“Again though,” you say, beginning to sound more agitated, “that’s not a feature to base an entire game around.”
Then I’d shrug and stumble off (likely to attempt journalism via rolling my face along the keyboard), as herein lies the issue constantly pounding me in the face while playingLawBreakers.
In the current alpha stage of the game, I struggle to see a defining element that’ll draw the crowds. The verticality seems to be interesting, but as you have to wrestle with the nature of low-gravity (rather than abusing things like jet-packs) it could end up frustrating to those who haven’t poured hours into the arena-shooter genre. This is made worse by how some classes seem to get the opportunity to boost off the floor enough to do something interesting, while others you may as well be a target ready to have your face shot off as you struggle to dodge mid-gravitational-leap.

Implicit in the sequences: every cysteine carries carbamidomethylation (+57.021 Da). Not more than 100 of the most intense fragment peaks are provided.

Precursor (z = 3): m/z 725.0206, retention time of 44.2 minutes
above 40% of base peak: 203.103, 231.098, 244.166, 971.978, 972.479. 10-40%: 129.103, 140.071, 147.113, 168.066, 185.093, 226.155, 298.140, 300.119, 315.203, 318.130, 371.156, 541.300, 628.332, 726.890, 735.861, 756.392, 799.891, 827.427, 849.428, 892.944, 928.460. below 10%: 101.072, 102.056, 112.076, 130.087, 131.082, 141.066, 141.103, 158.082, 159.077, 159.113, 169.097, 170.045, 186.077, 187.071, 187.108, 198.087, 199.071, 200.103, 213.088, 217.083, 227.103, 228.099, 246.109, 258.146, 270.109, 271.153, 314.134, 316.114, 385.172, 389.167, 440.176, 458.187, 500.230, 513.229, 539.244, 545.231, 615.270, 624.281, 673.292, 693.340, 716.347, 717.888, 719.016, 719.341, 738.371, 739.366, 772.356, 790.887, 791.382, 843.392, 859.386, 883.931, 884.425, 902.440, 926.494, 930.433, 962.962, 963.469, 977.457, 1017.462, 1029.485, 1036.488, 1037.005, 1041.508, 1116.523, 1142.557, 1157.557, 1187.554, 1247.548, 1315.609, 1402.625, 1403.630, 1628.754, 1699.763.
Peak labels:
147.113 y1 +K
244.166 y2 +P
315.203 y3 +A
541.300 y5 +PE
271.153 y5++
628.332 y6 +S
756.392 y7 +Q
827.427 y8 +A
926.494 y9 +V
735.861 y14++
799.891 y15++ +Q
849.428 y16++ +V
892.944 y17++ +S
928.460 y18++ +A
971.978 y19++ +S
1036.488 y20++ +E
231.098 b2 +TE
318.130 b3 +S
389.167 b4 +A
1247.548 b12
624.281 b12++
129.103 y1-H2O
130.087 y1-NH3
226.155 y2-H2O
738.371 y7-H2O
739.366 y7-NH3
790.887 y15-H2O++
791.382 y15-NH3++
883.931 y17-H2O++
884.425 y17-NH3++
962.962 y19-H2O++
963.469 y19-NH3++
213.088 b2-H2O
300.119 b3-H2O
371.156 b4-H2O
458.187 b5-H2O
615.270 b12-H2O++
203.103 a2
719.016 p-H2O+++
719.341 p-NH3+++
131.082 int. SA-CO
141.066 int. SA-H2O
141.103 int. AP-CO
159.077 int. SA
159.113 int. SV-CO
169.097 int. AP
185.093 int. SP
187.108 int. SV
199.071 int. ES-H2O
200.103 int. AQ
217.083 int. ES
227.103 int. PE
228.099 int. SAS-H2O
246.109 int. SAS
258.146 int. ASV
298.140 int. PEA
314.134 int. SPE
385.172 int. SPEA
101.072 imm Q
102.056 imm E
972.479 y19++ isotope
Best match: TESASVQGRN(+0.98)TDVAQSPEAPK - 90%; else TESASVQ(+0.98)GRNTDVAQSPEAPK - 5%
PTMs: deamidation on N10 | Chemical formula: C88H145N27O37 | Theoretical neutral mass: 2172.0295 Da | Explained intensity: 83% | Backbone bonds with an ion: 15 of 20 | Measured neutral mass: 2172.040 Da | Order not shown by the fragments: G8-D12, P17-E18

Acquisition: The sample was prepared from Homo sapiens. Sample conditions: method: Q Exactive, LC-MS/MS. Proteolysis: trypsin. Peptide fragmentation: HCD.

Yes, you did catch me there–“classes.” I guess LawBreakers distinguishes itself against the classical FPS form, as rather than scavenging guns to render your opponent into chunky-salsa, you spawn with two guns and some abilities. Although the Law and Breakers versions of the classes only differ by your character’s skin, with abilities left identical. This symmetrical element allowed it to be fair, not forcing players to be on sides with certain skills they prefer.